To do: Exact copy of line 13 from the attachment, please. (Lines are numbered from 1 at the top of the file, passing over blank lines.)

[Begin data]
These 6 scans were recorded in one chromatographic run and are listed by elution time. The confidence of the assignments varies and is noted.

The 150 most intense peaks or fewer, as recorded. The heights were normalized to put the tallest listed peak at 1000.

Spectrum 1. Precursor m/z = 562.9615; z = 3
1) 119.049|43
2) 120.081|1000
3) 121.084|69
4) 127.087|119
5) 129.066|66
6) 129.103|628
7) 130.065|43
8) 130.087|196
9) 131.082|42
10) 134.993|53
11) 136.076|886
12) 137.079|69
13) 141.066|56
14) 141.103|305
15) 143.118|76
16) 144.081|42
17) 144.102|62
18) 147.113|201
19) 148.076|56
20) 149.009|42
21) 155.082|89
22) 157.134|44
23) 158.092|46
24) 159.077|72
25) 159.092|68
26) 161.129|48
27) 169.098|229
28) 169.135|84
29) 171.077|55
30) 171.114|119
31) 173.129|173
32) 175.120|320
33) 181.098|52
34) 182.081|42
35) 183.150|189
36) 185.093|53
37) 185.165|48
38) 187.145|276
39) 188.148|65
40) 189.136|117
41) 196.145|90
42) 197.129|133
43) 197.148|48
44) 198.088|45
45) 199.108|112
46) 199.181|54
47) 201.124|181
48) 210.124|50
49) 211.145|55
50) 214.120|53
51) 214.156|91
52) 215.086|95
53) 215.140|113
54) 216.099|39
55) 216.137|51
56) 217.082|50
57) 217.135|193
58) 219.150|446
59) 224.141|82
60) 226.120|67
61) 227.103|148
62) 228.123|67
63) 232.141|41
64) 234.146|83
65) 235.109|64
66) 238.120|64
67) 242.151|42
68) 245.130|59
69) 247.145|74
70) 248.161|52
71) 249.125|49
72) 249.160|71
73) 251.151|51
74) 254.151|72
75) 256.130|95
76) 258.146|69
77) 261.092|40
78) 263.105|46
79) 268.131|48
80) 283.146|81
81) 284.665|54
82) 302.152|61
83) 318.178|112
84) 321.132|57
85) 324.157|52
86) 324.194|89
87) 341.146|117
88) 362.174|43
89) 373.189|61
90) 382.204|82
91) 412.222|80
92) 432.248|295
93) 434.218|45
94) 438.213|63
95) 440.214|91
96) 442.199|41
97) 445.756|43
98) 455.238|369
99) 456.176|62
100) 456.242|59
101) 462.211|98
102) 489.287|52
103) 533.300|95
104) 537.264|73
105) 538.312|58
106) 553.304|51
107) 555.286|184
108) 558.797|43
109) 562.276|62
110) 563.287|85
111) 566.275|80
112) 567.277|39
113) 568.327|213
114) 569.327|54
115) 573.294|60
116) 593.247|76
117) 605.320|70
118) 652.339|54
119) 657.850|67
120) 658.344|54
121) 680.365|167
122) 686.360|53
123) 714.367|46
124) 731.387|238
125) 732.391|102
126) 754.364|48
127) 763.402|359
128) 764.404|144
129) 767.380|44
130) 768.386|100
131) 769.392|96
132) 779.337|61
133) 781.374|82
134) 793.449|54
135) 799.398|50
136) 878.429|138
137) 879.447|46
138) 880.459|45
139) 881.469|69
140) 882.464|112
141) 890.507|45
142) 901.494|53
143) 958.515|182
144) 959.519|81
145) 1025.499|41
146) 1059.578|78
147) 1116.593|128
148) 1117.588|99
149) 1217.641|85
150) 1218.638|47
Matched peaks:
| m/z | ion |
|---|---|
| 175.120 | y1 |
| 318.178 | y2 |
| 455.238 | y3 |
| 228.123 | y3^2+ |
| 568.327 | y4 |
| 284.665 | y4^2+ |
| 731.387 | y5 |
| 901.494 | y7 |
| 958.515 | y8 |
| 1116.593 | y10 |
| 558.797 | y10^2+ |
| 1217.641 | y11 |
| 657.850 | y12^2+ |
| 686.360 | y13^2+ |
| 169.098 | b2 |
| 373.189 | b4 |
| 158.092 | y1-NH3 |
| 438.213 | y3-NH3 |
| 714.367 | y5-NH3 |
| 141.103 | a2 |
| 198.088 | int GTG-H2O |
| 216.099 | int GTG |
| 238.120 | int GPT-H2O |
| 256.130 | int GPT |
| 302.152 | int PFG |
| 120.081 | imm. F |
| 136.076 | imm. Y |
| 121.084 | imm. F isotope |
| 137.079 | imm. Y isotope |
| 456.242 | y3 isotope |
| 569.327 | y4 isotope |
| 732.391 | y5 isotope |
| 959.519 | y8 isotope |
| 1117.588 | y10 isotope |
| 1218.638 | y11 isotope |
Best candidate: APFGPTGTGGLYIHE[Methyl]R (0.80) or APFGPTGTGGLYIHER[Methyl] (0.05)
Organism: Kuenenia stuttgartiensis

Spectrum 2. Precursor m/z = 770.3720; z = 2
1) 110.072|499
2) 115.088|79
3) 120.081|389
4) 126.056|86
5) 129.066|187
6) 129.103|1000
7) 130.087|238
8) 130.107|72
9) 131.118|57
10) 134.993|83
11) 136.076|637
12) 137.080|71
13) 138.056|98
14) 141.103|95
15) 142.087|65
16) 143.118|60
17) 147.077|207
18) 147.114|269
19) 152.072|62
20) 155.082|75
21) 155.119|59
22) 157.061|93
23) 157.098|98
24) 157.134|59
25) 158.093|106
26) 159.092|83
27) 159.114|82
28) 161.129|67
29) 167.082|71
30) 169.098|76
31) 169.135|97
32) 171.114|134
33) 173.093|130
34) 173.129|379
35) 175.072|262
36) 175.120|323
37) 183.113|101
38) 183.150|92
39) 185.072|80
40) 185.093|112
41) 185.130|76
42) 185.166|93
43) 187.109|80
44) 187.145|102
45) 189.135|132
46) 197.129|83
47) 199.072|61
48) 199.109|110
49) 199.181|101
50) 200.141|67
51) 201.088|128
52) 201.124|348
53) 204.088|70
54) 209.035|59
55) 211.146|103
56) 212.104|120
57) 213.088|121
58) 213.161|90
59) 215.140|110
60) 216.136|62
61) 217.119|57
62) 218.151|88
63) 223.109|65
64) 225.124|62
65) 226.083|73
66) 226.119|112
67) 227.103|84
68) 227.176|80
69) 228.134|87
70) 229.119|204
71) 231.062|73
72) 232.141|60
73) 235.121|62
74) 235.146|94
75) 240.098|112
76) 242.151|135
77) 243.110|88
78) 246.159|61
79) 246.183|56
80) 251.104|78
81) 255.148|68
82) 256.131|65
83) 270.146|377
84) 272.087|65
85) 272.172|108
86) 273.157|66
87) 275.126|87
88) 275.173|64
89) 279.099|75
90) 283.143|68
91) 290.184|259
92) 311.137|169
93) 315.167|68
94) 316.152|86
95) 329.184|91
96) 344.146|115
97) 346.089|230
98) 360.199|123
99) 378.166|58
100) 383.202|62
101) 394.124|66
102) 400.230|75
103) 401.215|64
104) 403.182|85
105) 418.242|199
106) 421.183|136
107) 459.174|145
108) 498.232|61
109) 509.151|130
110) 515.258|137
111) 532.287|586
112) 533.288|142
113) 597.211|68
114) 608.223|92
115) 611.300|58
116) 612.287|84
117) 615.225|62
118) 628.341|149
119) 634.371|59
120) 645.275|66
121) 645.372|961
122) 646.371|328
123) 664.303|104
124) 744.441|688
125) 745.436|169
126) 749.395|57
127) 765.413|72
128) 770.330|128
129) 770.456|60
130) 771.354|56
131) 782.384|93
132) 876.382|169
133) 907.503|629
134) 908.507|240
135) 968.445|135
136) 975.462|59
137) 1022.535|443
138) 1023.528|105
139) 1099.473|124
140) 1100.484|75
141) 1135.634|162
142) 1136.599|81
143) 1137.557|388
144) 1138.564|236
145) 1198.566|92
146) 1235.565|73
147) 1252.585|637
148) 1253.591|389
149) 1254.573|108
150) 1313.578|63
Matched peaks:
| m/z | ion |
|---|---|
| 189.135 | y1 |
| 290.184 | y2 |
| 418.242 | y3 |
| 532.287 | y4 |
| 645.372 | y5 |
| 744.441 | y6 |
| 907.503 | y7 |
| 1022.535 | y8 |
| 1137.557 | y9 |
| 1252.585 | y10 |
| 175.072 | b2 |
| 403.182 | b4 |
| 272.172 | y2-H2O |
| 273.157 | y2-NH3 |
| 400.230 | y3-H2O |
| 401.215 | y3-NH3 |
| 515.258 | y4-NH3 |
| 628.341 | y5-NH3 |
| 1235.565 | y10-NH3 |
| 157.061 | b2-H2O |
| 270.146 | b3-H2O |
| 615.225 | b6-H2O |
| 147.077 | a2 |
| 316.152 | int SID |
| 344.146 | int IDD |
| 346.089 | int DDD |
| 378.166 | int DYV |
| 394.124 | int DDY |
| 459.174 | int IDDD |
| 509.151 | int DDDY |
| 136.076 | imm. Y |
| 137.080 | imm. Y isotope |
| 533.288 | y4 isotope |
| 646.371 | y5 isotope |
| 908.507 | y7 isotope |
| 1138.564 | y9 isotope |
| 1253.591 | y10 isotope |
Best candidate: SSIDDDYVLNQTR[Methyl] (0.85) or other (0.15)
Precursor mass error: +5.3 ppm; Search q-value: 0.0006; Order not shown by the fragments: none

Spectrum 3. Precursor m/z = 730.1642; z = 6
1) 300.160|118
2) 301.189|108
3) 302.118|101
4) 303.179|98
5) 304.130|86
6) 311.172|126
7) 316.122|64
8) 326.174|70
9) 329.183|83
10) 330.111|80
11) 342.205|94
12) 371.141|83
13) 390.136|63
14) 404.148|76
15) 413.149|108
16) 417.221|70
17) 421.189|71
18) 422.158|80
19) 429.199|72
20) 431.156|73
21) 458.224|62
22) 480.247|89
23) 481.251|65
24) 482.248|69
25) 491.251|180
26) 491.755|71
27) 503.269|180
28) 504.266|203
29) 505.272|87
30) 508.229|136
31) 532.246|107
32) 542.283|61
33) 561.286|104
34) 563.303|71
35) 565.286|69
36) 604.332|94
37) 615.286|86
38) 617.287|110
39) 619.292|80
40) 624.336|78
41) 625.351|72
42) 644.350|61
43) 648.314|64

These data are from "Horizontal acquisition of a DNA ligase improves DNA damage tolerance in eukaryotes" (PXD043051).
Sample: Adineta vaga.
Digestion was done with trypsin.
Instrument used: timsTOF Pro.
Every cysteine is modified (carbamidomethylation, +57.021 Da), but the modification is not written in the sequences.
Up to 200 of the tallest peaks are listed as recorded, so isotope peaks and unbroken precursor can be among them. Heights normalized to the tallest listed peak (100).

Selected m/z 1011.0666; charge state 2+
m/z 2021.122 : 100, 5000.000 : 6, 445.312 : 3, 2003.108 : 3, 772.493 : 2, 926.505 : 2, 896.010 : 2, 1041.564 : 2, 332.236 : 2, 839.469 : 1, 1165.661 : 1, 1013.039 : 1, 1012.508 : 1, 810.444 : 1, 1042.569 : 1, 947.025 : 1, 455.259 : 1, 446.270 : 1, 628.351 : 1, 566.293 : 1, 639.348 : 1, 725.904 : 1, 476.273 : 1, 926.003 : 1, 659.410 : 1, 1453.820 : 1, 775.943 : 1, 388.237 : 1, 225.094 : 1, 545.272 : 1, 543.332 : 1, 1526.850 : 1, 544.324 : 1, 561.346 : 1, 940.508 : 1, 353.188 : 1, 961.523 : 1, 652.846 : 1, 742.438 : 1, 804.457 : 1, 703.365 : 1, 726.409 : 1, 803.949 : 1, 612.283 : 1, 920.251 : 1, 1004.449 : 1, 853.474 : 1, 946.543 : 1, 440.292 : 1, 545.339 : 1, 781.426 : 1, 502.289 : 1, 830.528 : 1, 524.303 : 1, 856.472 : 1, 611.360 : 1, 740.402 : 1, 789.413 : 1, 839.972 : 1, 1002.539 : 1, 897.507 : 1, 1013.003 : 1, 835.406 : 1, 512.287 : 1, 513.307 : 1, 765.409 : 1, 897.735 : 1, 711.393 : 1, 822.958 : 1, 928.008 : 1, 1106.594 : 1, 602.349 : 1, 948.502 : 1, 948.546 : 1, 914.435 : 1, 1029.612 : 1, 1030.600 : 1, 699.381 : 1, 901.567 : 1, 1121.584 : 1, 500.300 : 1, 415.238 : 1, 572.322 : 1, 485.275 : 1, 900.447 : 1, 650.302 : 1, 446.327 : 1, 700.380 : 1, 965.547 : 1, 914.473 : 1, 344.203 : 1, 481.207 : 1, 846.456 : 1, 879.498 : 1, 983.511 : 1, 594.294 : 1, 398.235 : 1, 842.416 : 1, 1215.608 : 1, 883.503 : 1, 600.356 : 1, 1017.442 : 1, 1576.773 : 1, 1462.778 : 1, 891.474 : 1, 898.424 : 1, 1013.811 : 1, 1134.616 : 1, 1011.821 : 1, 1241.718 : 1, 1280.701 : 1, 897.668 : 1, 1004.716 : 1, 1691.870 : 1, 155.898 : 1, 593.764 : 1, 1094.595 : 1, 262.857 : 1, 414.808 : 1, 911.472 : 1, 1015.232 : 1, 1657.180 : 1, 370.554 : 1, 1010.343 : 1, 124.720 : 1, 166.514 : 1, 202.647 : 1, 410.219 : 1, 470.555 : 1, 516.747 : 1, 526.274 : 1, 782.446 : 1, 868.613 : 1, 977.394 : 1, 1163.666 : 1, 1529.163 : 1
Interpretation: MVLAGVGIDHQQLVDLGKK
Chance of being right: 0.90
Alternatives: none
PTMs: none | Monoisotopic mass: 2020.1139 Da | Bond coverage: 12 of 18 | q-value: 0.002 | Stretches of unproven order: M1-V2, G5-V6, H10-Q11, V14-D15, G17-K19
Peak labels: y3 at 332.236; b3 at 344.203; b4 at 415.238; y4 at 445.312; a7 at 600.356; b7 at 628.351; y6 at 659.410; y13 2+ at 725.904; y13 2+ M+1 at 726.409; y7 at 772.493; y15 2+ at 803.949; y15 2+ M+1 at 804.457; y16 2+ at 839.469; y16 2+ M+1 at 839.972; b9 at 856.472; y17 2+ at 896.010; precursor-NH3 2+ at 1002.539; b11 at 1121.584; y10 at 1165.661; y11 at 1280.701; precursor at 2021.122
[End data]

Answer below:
10) 134.993|53